TikTok Moves One State Closer to Total US Ban

Montana becomes the first US state to ban the social media app for regular users, coming into effect in in January 2024.

Montana has become the first US state to ban TikTok outright, as lawmakers take a firm stand against the app’s alleged ties with the Chinese Communist Party.

The proposed ban will take effect from January 1 2024, and major app stores such as the App Store and Google Play will be slapped with a daily fine of $10,000 if they continue to host the video-sharing platform after this date.

TikTok, which currently has 150 million American users, calls this ban ‘unlawful’. But as the Beijing-based app comes under increasing scrutiny from US lawmakers for leaking information to the Chinese state, this state ban could likely set a precedent throughout the rest of the country.

Montana Becomes the First US State to Ban TikTok

If you’re a resident of Montana, it looks like your days scrolling TikTok may be numbered, with the Western state officially becoming the first US territory to ban the app for its residents.

The bill is due to come into effect from January 1 of next year, and will prohibit app marketplaces from allowing the app to be downloaded. The App Store and Google Play will be subject to a daily fee of $100,000 if they don’t comply, although no penalties will be passed down to its users.

The law was signed by Governor Greg Gianfore on Wednesday, who says the ban was put in place to “protect Montanans’ personal and private data from the Chinese Community Party (CCP)”.

While this is the first time the popular video app has been outlawed for regular American users, TikTok has already been banned on government devices in over 25 states including Texas, North Carolina, and Wisconsin.

But TikTok isn’t the only app that will become off-limits to government workers. Montana Governor, Gren Gianfore, announced he would be banning all social media apps linked to “foreign adversaries” on state equipment from June 1, including Chinese-owned WeChat, and Russian-owned Telegram.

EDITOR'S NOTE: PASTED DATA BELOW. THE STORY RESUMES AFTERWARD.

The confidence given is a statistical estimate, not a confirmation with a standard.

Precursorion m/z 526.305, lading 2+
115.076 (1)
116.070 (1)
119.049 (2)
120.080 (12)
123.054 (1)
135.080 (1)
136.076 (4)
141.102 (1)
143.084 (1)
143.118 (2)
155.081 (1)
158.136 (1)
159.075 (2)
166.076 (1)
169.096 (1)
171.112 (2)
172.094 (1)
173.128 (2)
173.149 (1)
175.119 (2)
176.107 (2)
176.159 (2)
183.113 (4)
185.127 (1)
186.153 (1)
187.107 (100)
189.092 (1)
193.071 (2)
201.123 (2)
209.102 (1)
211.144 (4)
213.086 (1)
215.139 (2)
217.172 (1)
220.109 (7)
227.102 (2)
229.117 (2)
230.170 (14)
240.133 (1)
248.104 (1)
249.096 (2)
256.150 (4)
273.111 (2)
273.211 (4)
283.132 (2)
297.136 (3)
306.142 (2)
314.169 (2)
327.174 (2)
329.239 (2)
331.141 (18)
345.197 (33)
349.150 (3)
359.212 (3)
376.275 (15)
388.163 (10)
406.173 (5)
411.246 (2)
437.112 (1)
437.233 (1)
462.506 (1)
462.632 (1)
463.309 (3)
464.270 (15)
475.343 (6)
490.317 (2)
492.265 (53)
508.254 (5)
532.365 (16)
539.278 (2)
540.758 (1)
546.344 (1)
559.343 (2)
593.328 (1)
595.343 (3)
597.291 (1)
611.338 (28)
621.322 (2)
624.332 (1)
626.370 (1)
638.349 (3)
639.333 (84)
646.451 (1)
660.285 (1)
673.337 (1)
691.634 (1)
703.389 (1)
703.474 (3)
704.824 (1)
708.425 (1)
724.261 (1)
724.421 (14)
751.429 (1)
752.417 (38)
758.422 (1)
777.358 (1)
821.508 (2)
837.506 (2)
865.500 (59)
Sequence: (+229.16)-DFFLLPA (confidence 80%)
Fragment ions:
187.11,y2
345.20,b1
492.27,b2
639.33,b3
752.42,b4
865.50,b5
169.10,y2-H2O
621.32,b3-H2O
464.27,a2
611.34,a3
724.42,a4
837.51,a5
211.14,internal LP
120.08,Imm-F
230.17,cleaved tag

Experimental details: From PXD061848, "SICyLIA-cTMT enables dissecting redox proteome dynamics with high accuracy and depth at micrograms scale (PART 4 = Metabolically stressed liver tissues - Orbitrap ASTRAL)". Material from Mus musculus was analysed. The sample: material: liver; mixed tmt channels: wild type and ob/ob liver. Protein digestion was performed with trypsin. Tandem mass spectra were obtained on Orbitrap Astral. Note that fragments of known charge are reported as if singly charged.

Concerns over TikTok’s information practices are nothing new — with the ByteDance-owned app facing scrutiny since it was first launched on US soil in 2016. However, prohibiting its use for regular citizens definitely a gutsy move from lawmakers. So, how did we get here?

Accusations Over TikTok’s Ties to China Heat Up

To say TikTok time in the US has been rocky would be an understatement. In June last year, news broke that the video app was using “aggressive” tactics to collect ‘excessive’ amounts of user data, and the platform has repeatedly been accused of sharing personal information with the CCP via its founding company ByteDance.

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While these concerns never faded away, a recent complaint from Yintao “Roger” Yu — the ex-head of engineering for US operations at Bytedance — has fanned the flames once more. In a lawsuit that takes aim at the company for his wrongful termination, Yu claims that the CCP has ‘supreme access’ to TikTok data, including on US servers.

‘The Committee maintained supreme access to all the company data, even data stored in the United States.’ – Yintao Yu, ex-ByteDance employee

Yu also claims that Bytedance has been used as a ‘useful propaganda tool’ for the CPP, and said the party had a special office called the ‘Committee’ where they would guide Bytedance in how it advanced ‘Communist values’.

Yu’s allegations are pretty damning, and provide the US government with even more ammo for banning the app outright. But how have ByteDance and TikTok responded to these claims and legislative crackdowns?

TikTok Calls Montana’s Ban ‘Unlawful’

When speaking to CNN, a Bytedance spokesperson said they “vigorously” oppose Yu’s claims, attesting that the ex-employee worked on an app called Flipagram which was discontinued because of business reasons.

They also told the outlet that Bytdance is ‘committed to respecting the intellectual property of other companies’, with regard to their acquisition of TikTok data.

TikTok isn’t happy about its proposed ban in Montana, either. A spokesperson for the company, Brook Oberwetter, called the bill “unlawful”, claiming it goes against Americans’ first amendment rights.

‘We want to reassure Montanans that they can continue using TikTok to express themselves, earn a living, and find community as we continue working to defend the rights of our users inside and outside of Montana.’ – Brooke Oberwetter, TikTok Spokesperson

She also reassured Montanans that they can continue using the app for the time being. However, with the bill coming into effect soon, and other states considering similar actions, it’s seems that TikTok days in the US may well be limited.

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Written by:
Isobel O'Sullivan (BSc) is a senior writer at Tech.co with over four years of experience covering business and technology news. Since studying Digital Anthropology at University College London (UCL), she’s been a regular contributor to Market Finance’s blog and has also worked as a freelance tech researcher. Isobel’s always up to date with the topics in employment and data security and has a specialist focus on POS and VoIP systems.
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